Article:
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According to a number of sources, cruelty to animals is an offence and it is punishable in most countries. But in historical film it's inevitable, because if a film is looking to be historically accurate, and hunting animals (for example) was something important to the historical period and in battle sequences. For instance, in Gladiator the horse sequence at the initial battle were worst and of course that's a worst animal abuse sequences.

According to wikipedia,

TV & film making

Animal cruelty has long been an issue with the art form of filmmaking, with even some big-budget Hollywood films receiving criticism for allegedly harmful—and sometimes lethal—treatment of animals during production. One of the most infamous examples of animal cruelty in film was Michael Cimino's legendary flop Heaven's Gate, in which numerous animals were brutalized and even killed during production.

I'm curious to know about, nowadays, do the directors follow any techniques to prevent animal cruelty i.e filming with trained animals, faking the slaughter of animals?

  • For a more recent example, I believe any interaction with most creatures in Game of Thrones (besides just riding horses) have pure CGI (the dragons, the wolves, any horse violence). Though I don't have anything to fully support this. – Tablemaker Jun 3 '12 at 2:13
  • @TylerShads,If you believe contemporary movies doesn't have animal cruelty and they are using CGI, Water For Elephants will be a finest example for animal cruelty.I hope this source will help you to consider that animal cruelty exist in recent movies too. – Vijin Paulraj Jun 3 '12 at 6:09
  • Not saying it doesn't exist, just citing a recent example where they try not to use animals as much as possible. – Tablemaker Jun 3 '12 at 8:08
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    some examples of animal cruelity in hollywood are on this link cbc.ca/fifth/cruelcamera/cruelty.html which shows example from 1984 to 2005 – Ankit Sharma Jun 3 '12 at 8:31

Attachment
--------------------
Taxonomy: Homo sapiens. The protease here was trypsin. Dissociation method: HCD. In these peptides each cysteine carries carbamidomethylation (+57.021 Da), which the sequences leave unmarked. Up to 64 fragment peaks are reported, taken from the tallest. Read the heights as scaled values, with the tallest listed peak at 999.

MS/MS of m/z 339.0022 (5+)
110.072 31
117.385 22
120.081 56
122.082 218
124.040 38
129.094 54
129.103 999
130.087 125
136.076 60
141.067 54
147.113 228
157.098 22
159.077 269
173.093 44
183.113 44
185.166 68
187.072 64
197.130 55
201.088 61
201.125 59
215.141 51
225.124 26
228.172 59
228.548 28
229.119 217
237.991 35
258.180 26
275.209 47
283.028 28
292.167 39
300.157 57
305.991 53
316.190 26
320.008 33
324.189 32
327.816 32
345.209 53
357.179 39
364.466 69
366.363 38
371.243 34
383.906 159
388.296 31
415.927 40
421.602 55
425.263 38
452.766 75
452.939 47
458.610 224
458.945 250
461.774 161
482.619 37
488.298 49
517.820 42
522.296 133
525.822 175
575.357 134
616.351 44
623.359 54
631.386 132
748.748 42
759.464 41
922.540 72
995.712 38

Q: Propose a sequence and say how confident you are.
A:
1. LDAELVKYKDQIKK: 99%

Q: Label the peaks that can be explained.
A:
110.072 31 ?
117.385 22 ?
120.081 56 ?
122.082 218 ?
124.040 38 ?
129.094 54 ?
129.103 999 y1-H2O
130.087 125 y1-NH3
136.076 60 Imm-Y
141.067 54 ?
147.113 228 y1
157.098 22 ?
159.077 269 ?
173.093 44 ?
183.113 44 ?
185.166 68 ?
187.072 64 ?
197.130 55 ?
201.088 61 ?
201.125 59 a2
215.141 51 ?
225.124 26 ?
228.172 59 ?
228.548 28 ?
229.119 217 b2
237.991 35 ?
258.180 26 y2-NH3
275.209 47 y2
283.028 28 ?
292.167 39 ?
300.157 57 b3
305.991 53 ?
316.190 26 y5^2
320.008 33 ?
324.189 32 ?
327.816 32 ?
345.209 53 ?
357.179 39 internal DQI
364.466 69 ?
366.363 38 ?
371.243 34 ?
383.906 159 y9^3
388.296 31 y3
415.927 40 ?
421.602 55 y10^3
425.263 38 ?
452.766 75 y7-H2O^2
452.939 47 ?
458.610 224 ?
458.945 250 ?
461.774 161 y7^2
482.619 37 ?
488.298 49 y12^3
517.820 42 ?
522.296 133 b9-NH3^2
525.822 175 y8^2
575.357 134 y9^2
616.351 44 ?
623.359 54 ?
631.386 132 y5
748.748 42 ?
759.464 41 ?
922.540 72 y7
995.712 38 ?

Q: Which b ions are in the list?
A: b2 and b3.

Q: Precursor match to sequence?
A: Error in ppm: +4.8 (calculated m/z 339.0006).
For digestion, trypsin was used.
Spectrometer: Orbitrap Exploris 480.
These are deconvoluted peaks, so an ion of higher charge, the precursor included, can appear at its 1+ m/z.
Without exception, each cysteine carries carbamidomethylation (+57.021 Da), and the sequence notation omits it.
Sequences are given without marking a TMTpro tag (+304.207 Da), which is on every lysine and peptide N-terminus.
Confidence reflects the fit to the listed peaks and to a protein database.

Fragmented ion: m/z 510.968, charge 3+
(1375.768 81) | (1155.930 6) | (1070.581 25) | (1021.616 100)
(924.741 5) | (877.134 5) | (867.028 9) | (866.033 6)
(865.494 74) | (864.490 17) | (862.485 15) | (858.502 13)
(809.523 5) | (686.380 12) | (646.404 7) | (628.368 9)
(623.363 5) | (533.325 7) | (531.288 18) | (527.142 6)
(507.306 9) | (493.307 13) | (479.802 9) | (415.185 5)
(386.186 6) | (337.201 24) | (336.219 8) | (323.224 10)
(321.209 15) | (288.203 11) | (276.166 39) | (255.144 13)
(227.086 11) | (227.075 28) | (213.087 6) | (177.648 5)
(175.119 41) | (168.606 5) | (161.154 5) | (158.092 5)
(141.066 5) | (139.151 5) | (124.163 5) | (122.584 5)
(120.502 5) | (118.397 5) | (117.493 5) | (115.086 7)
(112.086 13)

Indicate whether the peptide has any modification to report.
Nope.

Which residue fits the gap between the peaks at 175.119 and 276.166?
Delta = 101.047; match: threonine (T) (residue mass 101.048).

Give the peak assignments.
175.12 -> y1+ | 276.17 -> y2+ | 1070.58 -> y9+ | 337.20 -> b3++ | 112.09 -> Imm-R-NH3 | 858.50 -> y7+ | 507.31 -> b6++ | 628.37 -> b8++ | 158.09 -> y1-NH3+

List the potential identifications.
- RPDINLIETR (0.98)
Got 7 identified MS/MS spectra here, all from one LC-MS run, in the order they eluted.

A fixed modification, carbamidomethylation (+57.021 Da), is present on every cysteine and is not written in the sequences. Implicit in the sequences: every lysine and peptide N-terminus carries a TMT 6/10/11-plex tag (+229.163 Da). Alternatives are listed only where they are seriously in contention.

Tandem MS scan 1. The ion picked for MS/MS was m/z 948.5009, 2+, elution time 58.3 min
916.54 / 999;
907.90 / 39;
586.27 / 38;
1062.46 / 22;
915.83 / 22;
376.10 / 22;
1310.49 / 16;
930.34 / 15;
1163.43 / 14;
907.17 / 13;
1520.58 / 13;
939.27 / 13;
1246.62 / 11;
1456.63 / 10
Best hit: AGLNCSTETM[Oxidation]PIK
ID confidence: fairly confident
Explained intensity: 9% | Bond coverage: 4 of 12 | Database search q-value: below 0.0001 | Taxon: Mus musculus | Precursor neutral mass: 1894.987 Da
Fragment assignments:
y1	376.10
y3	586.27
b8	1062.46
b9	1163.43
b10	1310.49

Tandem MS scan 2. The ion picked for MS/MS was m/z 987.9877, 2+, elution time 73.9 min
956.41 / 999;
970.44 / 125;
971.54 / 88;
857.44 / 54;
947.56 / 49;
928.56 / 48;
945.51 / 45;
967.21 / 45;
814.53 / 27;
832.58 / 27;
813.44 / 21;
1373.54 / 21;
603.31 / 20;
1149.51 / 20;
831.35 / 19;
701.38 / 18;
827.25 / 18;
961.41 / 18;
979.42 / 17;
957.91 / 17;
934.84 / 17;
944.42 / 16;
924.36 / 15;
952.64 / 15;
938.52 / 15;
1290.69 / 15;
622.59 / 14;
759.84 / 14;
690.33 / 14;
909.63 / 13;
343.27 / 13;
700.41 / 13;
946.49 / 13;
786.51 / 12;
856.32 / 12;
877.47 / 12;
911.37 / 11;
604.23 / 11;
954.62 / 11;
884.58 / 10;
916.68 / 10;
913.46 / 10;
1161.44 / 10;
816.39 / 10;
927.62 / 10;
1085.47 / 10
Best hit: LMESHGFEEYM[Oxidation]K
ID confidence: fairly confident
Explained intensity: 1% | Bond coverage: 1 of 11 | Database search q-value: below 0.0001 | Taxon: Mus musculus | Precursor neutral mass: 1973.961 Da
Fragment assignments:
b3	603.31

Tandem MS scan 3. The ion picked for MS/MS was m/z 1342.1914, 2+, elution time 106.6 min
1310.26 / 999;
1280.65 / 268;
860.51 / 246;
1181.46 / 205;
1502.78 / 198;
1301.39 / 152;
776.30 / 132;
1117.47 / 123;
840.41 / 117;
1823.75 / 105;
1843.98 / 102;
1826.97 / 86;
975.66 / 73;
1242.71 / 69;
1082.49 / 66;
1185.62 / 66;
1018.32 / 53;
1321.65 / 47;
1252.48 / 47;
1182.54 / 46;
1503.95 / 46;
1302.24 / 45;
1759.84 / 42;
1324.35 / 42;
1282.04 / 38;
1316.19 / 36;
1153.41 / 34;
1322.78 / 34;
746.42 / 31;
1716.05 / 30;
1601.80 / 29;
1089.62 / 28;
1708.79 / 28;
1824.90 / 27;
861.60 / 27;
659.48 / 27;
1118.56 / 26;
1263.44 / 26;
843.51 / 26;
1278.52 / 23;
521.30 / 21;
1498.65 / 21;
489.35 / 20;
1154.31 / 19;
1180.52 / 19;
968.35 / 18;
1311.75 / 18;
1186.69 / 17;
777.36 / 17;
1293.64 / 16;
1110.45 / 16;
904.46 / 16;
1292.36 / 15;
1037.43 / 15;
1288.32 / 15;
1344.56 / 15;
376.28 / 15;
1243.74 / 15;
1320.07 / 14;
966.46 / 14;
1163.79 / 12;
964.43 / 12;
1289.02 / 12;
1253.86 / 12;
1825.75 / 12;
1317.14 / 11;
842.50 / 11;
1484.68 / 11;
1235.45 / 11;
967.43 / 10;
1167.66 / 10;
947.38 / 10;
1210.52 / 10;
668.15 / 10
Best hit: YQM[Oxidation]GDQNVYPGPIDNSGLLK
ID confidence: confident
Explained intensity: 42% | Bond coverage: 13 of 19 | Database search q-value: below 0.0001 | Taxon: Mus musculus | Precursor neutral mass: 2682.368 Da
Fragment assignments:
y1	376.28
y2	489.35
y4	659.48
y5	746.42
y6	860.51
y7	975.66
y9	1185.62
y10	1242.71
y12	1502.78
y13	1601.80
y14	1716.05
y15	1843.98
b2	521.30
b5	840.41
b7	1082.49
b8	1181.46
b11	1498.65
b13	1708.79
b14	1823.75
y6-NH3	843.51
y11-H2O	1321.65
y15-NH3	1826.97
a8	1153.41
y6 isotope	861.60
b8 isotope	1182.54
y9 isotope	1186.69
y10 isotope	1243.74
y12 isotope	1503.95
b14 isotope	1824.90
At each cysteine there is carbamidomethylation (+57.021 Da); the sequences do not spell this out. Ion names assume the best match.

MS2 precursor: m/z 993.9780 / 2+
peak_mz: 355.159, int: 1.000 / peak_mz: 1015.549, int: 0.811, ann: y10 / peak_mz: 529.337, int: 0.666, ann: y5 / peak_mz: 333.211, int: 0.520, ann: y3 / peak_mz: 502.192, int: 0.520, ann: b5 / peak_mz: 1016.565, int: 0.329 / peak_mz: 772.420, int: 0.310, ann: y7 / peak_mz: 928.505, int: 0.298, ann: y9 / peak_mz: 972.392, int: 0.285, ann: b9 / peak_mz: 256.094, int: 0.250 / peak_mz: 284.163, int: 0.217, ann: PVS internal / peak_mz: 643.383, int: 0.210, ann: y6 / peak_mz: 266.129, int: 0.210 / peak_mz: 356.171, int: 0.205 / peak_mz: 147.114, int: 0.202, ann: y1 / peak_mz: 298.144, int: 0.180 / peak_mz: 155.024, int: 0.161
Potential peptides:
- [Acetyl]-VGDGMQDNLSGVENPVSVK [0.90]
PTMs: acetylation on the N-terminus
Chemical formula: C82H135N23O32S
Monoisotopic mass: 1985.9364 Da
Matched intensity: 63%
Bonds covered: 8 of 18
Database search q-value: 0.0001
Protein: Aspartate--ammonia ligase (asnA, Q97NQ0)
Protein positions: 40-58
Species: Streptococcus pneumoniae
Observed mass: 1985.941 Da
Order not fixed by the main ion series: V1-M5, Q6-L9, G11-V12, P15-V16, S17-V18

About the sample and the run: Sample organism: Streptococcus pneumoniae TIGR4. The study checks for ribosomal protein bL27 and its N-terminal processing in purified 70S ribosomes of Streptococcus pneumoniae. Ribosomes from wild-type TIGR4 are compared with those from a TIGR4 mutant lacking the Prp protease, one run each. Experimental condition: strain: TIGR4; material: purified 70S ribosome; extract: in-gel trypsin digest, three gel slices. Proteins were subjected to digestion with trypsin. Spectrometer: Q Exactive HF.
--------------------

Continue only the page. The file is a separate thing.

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    You can't release a film in the UK if it has animal cruelty in it - en.wikipedia.org/wiki/Cinematograph_Films_(Animals)_Act_1937 – Tom77 Aug 3 '13 at 10:44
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As for the U.S., producers can choose to make their films in compliance with the American Humane Association Film and TV Unit. They are the only group officially sanctioned to do this and it is they who provide the "No animals were harmed . . ." message during credit sequences.

Note that bringing in the AHA to monitor the production of a film is voluntary. As can been seen from the reviews section of the site, most productions are in fact monitored and get the "Outstanding" rating. Those which are not monitored are mostly (although not necessarily all--I only looked at a few) filmed internationally (and thus outside AHA jurisdiction) or have benign/no animal involvement.

The AHA have guideline (2.4 MB .pdf download here) that describes in detail the precautions taken to ensure animal wellbeing. Very briefly, it includes such things as:

  • Always having a veterinarian on hand.
  • Making sure the set, crew, costume, and makeup are all safe for the animal.
  • The animal must be properly trained and conditioned for special effects (e.g. gunfire and explosions) as well as stunt work.
  • Specific considerations for each of dogs, cats, birds, fish, horses, etc.

The guidelines are very detailed but may be more about what you cannot do rather than what "tricks" directors use to shoot a scene without hurting the animals involved. However I suspect the latter is achieved through training, makeup/props (in the vein of blood squibs for when humans are "shot"), and (increasingly) CGI effects. Their review of Battleship explicitly mentions a CGI shark.